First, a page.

AAAS

Brains Beyond Borders

Is any border more impervious than the one between human and machine, life and computer? In February, at the American Association for the Advancement of Science (AAAS) annual meeting in Washington, D.C., under the conference theme “Science Without Borders,” neuroscientists from the Ecole Polytechnique Fédérale de Lausanne (EPFL) sparked worldwide fascination with research that all but shatters the divide.

AAAS

Click on image to see more pictures of the event on flickr.

The AAAS gathering is the largest general science conference in the world and attracts thousands of international scientists, engineers, policymakers, educators, and journalists to discuss breaking science news and pressing global problems.

swissnex San Francisco and EPFL co-organized two discussions at the meeting that addressed new technologies at the border of neuroscience that could change the lives of people living with disabilities: “Mind and Machine: The Next Step in Neuroprosthetics and Brain Computer Interfaces,” with José del R. Millán and others, and “From Artificial Limbs to Virtual Reality: How the Brain Represents the Body,” with professors Olaf Blanke, Miguel Nicolelis, and colleagues. swissnex San Francisco’s Director and Founder, Christian Simm, moderated both panels.

For the EPFL scientists, their presentations at AAAS garnered international media attention and brought them together with peers and with the public to discuss next generation brain-computer interface technologies and how digital avatars are being used to understand the science of self consciousness.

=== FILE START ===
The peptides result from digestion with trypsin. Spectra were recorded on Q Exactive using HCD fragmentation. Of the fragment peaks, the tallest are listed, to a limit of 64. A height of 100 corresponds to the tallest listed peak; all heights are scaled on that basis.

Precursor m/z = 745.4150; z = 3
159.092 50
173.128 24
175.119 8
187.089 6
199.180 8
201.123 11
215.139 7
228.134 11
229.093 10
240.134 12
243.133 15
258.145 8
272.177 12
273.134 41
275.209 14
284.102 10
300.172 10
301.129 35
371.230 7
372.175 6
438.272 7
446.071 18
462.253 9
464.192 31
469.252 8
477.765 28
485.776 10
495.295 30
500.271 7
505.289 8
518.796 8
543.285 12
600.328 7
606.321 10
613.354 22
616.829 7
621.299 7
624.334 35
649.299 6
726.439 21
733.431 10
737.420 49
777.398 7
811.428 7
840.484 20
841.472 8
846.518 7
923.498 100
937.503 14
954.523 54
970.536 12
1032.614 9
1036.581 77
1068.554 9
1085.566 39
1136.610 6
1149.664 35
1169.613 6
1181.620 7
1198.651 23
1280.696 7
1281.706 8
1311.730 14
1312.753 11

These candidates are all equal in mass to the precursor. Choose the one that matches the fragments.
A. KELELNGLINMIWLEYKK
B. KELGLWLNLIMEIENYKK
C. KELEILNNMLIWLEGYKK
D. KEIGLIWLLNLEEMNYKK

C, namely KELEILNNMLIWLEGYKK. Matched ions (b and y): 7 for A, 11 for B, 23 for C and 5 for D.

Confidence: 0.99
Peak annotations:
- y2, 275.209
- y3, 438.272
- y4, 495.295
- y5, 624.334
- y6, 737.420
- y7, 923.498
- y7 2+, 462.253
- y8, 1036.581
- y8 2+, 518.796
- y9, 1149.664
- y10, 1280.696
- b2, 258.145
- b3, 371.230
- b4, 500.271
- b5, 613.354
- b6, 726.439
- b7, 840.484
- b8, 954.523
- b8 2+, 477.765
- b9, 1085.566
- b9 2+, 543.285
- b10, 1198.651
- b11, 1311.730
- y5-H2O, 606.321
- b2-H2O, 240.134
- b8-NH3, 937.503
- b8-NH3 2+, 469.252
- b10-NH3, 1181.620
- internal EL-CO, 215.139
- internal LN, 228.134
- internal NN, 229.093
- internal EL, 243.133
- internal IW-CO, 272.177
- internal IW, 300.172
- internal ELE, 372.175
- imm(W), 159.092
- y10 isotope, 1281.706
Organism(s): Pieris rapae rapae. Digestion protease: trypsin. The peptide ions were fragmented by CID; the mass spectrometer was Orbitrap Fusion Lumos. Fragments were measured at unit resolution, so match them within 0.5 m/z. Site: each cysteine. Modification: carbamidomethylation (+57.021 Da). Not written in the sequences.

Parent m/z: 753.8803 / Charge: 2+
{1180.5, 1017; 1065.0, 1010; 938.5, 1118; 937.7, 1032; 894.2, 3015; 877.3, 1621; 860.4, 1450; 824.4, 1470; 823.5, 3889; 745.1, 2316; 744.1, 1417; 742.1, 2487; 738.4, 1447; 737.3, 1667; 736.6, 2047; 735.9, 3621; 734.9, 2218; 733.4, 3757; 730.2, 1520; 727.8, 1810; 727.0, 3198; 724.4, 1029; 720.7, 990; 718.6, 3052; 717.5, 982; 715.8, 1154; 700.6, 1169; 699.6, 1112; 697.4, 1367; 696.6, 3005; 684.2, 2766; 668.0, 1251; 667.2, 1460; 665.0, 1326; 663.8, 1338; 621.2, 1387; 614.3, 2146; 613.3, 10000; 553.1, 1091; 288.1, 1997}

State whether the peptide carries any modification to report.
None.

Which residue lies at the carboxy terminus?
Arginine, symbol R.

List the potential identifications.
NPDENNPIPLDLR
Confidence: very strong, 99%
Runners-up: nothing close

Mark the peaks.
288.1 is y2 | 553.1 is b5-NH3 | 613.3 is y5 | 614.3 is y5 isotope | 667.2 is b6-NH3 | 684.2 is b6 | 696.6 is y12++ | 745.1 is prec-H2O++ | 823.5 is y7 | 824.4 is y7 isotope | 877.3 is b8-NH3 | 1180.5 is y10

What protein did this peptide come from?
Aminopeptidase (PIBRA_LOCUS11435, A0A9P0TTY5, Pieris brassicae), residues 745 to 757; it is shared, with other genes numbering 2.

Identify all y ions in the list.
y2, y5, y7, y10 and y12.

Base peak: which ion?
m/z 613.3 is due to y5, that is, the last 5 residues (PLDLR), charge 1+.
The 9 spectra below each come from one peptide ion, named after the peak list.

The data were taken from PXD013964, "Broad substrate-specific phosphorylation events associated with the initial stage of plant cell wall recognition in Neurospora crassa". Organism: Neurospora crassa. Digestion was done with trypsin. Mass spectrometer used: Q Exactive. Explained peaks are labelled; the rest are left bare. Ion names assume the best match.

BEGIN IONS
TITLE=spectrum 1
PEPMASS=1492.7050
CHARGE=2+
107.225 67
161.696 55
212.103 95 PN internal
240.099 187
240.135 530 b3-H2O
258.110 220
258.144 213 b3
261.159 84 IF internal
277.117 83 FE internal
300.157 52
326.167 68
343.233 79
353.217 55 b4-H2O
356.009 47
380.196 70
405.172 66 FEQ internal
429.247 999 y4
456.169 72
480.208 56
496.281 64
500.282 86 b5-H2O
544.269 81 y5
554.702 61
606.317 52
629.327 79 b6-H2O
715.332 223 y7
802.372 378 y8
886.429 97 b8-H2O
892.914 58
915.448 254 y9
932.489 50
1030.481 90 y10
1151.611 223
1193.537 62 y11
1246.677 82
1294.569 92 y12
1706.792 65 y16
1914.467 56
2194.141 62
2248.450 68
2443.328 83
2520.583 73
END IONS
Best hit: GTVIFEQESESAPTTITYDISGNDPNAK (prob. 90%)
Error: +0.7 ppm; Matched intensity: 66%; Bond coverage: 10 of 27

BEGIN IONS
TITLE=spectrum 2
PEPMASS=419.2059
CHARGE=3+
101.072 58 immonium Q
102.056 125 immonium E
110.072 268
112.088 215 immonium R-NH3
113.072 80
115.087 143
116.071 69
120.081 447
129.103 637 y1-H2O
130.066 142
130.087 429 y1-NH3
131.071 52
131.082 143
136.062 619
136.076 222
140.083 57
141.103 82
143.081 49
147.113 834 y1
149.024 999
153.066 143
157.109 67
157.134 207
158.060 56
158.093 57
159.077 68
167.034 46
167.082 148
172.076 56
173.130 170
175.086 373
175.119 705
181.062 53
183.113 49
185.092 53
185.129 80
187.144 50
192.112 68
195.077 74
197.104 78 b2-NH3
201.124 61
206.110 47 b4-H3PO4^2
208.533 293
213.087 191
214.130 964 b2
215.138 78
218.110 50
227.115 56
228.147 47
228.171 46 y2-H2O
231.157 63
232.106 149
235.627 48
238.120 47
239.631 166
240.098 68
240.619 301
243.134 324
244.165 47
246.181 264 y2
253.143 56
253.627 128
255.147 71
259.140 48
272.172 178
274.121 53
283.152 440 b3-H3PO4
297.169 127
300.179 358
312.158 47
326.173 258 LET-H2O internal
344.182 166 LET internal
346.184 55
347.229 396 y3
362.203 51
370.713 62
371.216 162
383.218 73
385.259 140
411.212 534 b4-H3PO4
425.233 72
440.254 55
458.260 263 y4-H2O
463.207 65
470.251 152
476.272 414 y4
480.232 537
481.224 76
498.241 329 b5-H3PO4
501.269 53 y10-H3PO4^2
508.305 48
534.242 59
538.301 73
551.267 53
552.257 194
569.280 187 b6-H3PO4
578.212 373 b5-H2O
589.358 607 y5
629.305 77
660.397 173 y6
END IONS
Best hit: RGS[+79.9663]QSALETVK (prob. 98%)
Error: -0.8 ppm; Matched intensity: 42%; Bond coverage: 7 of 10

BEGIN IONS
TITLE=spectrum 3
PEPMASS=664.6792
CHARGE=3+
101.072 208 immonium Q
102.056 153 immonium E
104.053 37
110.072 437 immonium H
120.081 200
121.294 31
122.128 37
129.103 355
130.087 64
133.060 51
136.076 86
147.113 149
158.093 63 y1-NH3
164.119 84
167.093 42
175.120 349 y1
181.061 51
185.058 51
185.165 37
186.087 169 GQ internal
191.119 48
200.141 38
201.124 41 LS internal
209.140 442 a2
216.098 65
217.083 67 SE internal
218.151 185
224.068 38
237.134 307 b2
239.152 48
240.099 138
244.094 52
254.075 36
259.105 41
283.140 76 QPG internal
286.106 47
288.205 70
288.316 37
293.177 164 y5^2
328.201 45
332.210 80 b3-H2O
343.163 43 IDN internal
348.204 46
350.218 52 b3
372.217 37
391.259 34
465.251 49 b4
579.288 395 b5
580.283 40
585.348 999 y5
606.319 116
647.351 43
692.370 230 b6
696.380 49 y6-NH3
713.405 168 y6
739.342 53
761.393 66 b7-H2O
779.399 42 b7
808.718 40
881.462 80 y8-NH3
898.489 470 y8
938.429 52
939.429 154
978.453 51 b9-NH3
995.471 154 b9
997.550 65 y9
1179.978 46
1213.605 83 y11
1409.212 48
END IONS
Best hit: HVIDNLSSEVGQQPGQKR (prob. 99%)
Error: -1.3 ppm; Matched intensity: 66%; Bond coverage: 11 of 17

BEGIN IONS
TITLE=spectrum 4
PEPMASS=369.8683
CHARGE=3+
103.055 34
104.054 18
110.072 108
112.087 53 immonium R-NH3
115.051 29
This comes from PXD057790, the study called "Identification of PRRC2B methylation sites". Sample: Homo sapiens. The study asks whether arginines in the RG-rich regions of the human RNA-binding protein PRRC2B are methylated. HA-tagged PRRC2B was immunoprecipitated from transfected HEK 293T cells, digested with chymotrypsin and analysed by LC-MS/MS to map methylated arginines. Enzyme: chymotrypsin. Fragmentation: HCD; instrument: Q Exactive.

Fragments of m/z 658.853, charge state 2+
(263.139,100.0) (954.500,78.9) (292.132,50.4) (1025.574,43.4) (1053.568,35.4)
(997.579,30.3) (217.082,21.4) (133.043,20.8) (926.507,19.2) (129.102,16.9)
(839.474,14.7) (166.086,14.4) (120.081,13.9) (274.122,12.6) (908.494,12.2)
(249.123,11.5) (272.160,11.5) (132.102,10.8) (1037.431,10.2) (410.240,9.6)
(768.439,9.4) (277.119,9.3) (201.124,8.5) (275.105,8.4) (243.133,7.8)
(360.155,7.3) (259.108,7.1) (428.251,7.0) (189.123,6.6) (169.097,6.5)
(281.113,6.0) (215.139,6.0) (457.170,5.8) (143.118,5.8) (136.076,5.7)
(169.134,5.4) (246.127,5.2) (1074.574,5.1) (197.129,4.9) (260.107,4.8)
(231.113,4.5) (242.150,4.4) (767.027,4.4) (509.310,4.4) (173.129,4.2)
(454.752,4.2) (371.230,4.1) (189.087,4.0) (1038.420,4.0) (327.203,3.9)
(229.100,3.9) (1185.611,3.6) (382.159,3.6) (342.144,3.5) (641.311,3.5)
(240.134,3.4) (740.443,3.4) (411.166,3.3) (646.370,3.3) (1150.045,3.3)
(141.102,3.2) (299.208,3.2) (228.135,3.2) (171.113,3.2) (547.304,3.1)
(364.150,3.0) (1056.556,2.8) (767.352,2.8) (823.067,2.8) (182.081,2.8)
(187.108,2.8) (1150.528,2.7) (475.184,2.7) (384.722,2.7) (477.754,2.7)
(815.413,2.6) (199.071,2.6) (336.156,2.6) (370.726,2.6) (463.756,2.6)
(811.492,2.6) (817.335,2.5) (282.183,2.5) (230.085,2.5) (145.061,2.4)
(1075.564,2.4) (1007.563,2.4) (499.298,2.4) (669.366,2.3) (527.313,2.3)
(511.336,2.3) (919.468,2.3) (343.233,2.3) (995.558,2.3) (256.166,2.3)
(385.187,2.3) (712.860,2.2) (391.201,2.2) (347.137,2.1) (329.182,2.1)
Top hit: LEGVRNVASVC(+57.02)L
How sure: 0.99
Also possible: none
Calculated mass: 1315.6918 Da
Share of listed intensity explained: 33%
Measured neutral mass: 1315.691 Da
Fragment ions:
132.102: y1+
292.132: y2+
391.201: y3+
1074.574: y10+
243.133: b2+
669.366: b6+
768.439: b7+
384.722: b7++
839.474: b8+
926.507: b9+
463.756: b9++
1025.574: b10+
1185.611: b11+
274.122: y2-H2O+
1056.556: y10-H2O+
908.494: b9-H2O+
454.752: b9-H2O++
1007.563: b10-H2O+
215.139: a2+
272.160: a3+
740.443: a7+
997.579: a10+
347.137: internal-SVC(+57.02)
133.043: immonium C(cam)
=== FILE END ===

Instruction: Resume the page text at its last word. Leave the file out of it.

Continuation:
At a press briefing in front of science journalists from publications around the world, Jose Millán demonstrated a small robot powered by Ph.D. student Michelle Tavella’s brain activity, a technology that would allow people with limited mobility to interact with family members in a home, for example. Previous studies in Millán’s lab led to a thought-controlled wheelchair.

Olaf Blanke, in the same briefing, detailed his experiments inducing out-of-body experiences using virtual reality to determine how the brain represents the body. His research shows promise for pain treatments and may even one day allow for neuroprosthetics that feel more “real.”

Millán, Blanke, and Miguel Nicolelis also addressed policy-makers and scientists at the Swiss Ambassador’s Residence in Washington at an event organized by the Embassy of Switzerland in the US, ThinkSwiss, EPFL, and swissnex San Francisco.

The 2011 AAAS Annual Meeting shone a light on Switzerland’s leadership in the field of neuroscience and highlighted projects that truly go beyond borders of country, discipline, and the mind itself.

Hear Jose Millán and Olaf Blanke discuss how virtual reality could help researchers design better prosthetics, its implications for locked-in patients, and if we could one day transfer consciousnesses into robotic avatars. The two sat down with Science reporter Sara Reardon following a one-hour live chat with followers on February 20, 2011.